At first glance, this aircraft appears to be a Boeing B-29 Superfortress in a 1960 style Air Force paint scheme. It is however the successor post-war upgrade to the B-29 designated as a B-50, with four 3,500 hp Pratt & Whitney R-4360s engines and other upgrades still essentially on the B-29 airframe, serving as a medium bomber from 1948-1954. Replaced in its strategic bombing role by the jet-powered B-47, they subsequently served in various roles. With the older B-29s being used weather reconnaissance aircraft (WB-29), 36 of these aircraft were converted to replace them as WB-50D in that role until the mid-1960s when they were retired. This particular WB-50D was the last of its kind to be retired and arrived in 1968 at the museum.


 

 
  ME-163 Komet #105c
Messerschmitt ME-163 Komet #105c

 
ME-163 Komet #105c HDR
Messerschmitt ME-163 Komet #105c (HDR)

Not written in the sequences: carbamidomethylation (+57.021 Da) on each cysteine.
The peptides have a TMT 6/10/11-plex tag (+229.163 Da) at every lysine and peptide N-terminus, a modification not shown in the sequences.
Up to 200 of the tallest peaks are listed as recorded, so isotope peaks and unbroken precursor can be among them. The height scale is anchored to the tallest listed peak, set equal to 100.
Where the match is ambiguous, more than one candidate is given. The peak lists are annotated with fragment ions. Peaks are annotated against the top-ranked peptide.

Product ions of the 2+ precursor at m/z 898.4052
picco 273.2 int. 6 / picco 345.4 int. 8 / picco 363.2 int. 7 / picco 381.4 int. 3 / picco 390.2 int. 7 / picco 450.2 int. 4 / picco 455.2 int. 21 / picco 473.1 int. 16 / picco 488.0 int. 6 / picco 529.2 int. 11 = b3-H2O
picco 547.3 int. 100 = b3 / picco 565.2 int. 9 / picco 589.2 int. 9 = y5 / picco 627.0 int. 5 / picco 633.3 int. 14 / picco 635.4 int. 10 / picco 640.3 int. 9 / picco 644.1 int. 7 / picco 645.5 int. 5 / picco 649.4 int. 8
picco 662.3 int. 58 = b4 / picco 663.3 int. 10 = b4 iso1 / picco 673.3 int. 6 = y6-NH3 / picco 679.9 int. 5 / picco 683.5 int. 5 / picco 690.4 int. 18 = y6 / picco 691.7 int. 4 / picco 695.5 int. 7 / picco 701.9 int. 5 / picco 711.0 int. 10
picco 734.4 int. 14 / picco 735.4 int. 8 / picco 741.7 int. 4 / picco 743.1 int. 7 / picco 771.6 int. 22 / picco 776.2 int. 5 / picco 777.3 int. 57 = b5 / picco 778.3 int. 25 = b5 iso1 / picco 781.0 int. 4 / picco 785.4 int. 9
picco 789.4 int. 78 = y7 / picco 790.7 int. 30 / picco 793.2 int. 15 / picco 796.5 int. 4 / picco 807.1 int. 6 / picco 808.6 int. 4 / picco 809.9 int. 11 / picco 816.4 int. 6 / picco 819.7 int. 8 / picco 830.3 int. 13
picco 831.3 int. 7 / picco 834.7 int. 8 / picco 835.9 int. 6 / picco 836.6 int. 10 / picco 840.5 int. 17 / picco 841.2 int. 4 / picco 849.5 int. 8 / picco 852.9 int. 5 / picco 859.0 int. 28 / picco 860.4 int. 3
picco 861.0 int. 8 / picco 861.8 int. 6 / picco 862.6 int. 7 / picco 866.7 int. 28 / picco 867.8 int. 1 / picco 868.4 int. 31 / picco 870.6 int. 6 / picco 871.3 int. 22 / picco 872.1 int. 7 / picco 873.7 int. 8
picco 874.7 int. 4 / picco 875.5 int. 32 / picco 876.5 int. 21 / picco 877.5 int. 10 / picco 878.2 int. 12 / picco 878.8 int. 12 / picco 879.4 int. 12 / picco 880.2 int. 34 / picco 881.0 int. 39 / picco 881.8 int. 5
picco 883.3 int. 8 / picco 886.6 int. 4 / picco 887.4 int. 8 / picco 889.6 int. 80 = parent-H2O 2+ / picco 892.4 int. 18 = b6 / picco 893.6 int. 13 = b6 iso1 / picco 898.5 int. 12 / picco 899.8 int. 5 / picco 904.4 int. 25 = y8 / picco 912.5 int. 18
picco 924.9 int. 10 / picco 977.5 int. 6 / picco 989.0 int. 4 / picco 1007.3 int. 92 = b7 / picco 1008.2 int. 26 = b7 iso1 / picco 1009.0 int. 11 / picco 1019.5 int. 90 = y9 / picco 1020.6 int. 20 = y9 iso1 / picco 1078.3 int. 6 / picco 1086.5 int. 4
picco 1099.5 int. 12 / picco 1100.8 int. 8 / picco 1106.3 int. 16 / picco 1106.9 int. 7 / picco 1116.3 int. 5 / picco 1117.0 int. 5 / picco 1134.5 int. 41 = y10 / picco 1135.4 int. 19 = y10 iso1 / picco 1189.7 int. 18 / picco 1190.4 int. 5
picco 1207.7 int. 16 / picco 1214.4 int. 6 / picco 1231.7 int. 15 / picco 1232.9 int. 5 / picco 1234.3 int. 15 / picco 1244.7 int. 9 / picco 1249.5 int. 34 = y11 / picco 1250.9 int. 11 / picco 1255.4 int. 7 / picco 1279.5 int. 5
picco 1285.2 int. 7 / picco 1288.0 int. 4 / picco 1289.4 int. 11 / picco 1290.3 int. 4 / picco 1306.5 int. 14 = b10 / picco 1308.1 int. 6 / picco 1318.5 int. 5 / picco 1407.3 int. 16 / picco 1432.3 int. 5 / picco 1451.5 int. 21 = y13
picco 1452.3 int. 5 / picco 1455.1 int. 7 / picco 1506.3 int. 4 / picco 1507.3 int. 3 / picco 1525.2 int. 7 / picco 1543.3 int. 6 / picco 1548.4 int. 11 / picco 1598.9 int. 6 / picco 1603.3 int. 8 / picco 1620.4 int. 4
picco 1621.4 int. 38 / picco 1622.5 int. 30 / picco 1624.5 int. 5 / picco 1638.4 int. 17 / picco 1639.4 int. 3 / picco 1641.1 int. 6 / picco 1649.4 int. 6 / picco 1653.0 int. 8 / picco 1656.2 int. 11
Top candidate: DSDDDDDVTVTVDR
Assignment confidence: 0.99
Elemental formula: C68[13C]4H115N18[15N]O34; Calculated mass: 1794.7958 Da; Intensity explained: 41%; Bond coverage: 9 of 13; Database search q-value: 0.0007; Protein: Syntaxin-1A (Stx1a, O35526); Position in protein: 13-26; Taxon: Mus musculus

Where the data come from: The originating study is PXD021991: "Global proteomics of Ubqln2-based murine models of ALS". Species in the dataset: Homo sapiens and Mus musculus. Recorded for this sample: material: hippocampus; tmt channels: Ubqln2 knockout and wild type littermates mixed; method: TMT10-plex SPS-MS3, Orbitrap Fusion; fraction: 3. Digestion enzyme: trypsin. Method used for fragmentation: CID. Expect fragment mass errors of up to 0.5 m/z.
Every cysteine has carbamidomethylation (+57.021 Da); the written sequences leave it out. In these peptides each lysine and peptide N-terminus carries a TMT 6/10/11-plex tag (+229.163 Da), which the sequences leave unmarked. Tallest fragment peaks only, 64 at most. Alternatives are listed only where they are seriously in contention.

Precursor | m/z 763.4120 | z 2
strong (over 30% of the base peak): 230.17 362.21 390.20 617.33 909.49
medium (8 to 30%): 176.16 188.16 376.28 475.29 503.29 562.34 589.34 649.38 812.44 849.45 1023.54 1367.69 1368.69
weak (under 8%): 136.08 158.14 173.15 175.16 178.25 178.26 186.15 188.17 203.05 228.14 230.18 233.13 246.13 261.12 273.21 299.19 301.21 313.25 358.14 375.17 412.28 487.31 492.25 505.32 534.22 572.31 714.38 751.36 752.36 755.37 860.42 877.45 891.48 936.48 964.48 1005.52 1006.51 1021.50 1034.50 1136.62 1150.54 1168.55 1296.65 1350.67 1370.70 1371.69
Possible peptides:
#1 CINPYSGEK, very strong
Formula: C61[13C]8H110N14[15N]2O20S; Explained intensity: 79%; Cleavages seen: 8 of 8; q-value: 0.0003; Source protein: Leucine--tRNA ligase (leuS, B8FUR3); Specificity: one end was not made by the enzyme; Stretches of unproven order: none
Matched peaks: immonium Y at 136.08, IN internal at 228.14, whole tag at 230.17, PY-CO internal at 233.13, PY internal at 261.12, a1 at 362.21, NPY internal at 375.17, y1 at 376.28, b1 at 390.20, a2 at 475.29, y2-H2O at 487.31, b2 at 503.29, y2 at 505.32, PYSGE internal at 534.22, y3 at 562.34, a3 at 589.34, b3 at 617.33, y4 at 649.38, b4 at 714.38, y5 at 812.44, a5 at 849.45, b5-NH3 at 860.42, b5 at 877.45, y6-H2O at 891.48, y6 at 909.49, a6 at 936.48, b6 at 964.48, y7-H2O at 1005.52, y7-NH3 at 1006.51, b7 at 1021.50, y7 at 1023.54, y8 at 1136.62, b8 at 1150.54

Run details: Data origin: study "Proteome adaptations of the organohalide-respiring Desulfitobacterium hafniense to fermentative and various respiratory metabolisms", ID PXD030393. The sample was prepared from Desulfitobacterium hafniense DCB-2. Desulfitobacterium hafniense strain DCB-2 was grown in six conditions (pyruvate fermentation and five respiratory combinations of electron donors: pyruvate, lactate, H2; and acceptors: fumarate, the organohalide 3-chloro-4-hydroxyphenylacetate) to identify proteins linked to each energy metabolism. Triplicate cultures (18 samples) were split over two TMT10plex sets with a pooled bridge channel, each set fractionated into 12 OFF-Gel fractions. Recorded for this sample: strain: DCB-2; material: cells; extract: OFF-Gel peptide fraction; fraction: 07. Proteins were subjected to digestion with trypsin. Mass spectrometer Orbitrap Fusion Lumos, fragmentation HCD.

The Messerschmitt ME-163 was Germany’s rocket fighter/interceptor plane and actually the only operational rocket powered fighter ever.  The ME-163B went operational in mid 1944 armed with two 30mm canons and a powered flight time of only seven minutes.  Positioned to intercept allied bombers, in its short combat life it was only responsible for nine victories with a loss of 14 aircraft. 

The ME-163B arrived at the museum in 1999.   It was restored by the Canadian National Aviation Museum and during that process they discovered what appeared to have been sabotage apparently done by one of the French forced labors that would have eventually caused a fuel tank to rupture and the wing to fail in flight.

 
 
  RB-47H #188
Boeing RB-47H Stratojet #188

 
RB-47H Stratojet #188 HDR
Boeing RB-47H Stratojet #188 (HDR)
 
 


The Boeing B-47 Stratojet was the first operational swept wing, jet-powered medium bomber designed to deliver atomic bombs deep into the Soviet Union from forward bases in Europe. It had a three man crew with tandem seated pilot and co-pilot, and a navigator below in the nose section. It was in service with the Strategic Air Command (SAC) from 1951 until 1969, and never engaged in combat. It replaced the aging B-29s and B-50s with the long range missions covered by the six engine push-propeller, four jet-engine B-36 and later the eight jet-engine B-52.